Archive for December, 2010

dr. billy taylor, 1921-2010

dr. billy taylor

dr. billy taylor

We wind down the last hours of 2010 with a remembrance of one of jazz music’s greatest friends.

For the better part of his career, Dr. Billy Taylor, who died Tuesday of heart failure at age 89, vigorously promoted jazz through the media, through educational programs and, of course, through performance. He was also a lecturer, journalist and disc jockey – occupations he used to further enlighten the world around him to the music he was so  devoted to.

Though possessed with piano style built upon scholarly tradition (a January 2000 performance at Kentucky State University in Frankfort, with a trio that sported a very young Winard Harper on drums, featured elegant readings of Body and Soul, Confirmation and a sublime half-hour medley of Duke Ellington compositions), Taylor made some of his greatest artistic achievements offstage.

Few artists prior to the reign of Wynton Marsalis were so consistently active and visible in educating audiences on jazz history through the media. Taylor hosted numerous programs on jazz for National Public Radio and was a frequent contributor to the CBS news/variety show Sunday Morning. He was an avid educator, as well, who taught jazz classes in several universities. But perhaps his most vital educational project was Jazzmobile, which presented free jazz performances by major artists in housing projects and less affluent areas of New York City.

Sometimes it was easy to lose track of Taylor’s own distinctive jazz voice in the midst of his tireless championing of the music itself. His compositions were much like his personality: soft-spoken but demonstrative, yet heavily traditional, especially when it came to reflecting the inspirations that developed into jazz. A highlight of the Frankfort concert, and many of the other frequent performances Taylor gave in the region during the ‘70s, ‘80s and ‘90s, was the gospel-inspired civil rights movement anthem I Wish I Knew How It Would Feel to Be Free. The tune has been rightly cited by many critics cite as a benchmark work for the pianist.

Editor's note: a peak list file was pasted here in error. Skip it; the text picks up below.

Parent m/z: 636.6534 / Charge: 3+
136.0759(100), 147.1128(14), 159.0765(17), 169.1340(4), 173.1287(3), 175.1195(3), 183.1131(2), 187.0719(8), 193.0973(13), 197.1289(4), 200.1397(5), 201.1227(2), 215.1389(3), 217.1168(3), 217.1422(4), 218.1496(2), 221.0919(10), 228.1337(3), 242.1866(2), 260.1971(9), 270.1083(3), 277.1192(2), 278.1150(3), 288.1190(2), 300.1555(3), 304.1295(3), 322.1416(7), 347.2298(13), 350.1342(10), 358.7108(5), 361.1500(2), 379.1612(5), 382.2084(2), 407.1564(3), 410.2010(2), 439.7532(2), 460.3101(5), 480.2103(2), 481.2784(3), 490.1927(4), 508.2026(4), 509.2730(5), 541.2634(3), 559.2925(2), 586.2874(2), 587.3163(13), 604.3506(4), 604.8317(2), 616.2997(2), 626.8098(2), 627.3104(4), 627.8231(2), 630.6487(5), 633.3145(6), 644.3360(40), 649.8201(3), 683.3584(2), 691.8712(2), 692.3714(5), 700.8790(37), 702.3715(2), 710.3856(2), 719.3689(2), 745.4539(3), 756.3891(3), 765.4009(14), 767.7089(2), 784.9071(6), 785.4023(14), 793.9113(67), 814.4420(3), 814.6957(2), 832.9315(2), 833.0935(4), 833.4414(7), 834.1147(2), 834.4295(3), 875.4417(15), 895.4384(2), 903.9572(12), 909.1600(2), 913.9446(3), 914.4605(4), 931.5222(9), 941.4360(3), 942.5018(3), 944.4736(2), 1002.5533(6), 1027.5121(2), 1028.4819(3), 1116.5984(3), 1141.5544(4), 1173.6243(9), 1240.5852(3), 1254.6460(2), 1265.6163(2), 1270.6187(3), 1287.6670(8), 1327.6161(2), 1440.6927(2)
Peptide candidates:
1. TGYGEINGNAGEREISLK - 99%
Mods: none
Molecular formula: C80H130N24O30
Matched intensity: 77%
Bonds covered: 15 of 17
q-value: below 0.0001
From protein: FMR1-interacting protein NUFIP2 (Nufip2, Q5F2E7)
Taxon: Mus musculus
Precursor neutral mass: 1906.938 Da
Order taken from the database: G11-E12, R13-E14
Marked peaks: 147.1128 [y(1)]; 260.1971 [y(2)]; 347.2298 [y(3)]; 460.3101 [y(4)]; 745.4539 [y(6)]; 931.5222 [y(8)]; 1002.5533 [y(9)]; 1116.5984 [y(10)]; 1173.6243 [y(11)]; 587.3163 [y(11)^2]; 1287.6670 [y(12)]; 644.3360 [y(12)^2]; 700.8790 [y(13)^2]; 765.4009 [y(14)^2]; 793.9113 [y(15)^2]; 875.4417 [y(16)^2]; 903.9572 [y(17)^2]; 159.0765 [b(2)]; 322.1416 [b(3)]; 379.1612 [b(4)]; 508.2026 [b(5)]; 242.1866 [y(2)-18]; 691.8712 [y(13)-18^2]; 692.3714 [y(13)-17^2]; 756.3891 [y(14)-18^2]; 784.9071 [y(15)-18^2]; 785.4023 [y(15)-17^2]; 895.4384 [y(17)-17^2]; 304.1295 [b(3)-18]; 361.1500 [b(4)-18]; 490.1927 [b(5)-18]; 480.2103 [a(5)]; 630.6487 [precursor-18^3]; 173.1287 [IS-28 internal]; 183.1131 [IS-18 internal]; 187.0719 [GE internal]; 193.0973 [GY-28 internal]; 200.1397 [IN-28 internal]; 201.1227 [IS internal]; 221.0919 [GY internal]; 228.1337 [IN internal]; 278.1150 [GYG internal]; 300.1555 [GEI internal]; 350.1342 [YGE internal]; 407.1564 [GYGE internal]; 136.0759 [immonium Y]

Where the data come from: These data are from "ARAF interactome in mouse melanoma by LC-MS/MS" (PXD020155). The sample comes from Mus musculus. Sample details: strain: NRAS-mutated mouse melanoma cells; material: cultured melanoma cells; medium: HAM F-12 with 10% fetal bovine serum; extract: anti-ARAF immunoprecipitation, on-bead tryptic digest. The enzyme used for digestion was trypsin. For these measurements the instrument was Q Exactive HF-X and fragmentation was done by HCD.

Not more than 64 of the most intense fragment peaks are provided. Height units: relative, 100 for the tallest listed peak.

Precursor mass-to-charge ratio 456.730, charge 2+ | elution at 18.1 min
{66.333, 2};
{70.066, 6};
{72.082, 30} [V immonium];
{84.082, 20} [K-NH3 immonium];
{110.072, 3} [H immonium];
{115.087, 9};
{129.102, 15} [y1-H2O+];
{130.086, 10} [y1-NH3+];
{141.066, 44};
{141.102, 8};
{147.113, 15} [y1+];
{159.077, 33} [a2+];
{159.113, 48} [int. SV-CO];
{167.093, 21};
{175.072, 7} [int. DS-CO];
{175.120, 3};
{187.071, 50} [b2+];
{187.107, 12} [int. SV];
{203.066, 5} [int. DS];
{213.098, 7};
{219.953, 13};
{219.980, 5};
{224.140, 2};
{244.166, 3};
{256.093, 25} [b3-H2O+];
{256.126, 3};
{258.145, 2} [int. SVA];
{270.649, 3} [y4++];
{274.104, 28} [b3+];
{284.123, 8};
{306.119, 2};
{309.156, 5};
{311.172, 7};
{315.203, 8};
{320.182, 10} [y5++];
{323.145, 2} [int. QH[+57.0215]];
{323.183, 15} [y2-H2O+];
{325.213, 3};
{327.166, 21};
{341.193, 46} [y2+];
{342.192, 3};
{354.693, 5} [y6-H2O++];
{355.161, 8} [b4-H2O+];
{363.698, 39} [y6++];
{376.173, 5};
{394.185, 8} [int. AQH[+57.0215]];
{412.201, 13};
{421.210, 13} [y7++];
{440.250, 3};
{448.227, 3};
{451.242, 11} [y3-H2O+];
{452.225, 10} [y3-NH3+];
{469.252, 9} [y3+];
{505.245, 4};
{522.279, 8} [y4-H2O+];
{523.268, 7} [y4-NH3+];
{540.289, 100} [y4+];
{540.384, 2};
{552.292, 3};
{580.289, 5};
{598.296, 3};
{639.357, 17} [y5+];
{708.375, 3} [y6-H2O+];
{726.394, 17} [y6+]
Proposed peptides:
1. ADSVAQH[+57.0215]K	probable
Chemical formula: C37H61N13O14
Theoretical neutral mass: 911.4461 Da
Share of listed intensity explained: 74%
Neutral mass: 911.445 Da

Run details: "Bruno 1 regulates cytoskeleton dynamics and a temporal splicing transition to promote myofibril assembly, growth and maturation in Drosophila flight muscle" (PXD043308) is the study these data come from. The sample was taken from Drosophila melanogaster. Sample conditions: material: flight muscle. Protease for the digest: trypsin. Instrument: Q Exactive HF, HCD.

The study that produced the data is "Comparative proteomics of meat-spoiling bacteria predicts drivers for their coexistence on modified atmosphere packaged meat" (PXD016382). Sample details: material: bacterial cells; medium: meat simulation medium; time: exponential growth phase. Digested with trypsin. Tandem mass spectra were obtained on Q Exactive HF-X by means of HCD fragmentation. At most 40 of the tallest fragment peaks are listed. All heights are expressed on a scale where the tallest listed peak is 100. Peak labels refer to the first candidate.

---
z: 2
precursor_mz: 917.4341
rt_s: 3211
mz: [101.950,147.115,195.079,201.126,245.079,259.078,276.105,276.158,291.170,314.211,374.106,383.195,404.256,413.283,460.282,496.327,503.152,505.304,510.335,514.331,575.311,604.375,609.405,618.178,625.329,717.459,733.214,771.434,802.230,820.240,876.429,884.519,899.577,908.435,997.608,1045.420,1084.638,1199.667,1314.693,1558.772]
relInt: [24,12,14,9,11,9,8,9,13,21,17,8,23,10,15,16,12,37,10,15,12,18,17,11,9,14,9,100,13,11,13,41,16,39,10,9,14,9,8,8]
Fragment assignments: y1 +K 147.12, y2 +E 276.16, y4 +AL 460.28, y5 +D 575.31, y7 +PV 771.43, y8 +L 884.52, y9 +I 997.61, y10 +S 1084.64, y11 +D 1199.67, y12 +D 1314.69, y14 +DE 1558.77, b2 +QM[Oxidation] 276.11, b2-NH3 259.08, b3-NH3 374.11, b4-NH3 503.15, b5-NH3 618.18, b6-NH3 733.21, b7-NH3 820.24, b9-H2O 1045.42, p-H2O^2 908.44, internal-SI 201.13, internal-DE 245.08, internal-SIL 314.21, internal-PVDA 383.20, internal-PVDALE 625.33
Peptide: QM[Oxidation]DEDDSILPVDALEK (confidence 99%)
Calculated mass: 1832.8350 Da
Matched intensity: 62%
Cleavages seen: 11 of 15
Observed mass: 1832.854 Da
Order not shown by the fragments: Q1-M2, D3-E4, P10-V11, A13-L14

“In many places outside the United States, in many countries that are vastly poorer, we don’t see the prejudices, the mind set that says, ‘The arts are not important,'” Taylor told me in an interview prior to the Frankfort performance. “What jazz does, as people outside this country have discovered, is that it helps even more than other types of music to develop individuality.”

still scorching

jason and the scorchers: pontus snibb, jason ringenberg, warner e. hodges and al collins.

today's jason and the scorchers: pontus snibb, jason ringenberg, warner e. hodges and al collins. photo by tony mottram.

There is a blast of white hot cowpunk fire at the onset of Halycon Times, the first album of new music by Jason and the Scorchers in 12 years, that does more than merely announce the re-arrival of the veteran Nashville band.

Against an almost atomic country groove – one that reflects less the generic genre hybrid known as “country rock” in favor of high-octane hoedown music as played by, say, The Ramones – frontman/founder Jason Ringenberg spins the yarn of a rural misfit that plays right to the renegade spirit that has modestly served as the Scorchers’ musical base for nearly 30 years.

Specifically, the album-opening Moonshine Guy outlines a protagonist who is a “three legged mule in a one horse town” living “a life that plays like a country song that you never heard on the radio.”

scorcher-in-chief jason ringenberg. photo by tony mottram.

still scorcher-in-chief jason ringenberg. photo by tony mottram.

“We were at our publisher’s office in Nashville, looking out over Music Row,” said Ringenberg about how the tune came together. “All these people were driving by in their expensive cars and designer suits. I kept thinking about how Nashville was built on blue collar country music but has changed so dramatically into something quite different.

“So we crafted this character called the Moonshine Guy who is so unrepentant and hates the country music that gets played on the radio but, of course, loves real country music.”

Like so much of the music Jason and the Scorchers have created over the years, the song possesses the kind of narrative country soul, freewheeling attitude and homemade hillbilly lyricism Nashville all but abandoned years ago.

Of course, the songs of Jason and the Scorchers have always been served with a rockier fortitude than traditional or contemporary country. The storylines may reflect Ernest Tubb. But the twang is heartily turbo-charged. Hey, the music is not termed cowpunk for nothing.

“Sure, I wished we had more commercial success than we did,” said Scorchers guitarist and co-founder Warner E. Hodges. “But I dig the fact that we’re now some 29 years deep as a band and can still be viewed as valid. People still hear the records, still find the songs to be influential and, basically, still understand where we’re coming from.”

New Year’s band: Jason and the Scorchers’ return to Lexington as headliners for New Year’s Eve activities at Buster’s is more than an end-of-the-year party for the band. It’s also an anniversary. The first performance to feature the longrunning Scorchers lineup of Ringenberg, Hodges, bassist Jeff Johnson and drummer Perry Baggs was New Year’s Eve 1981.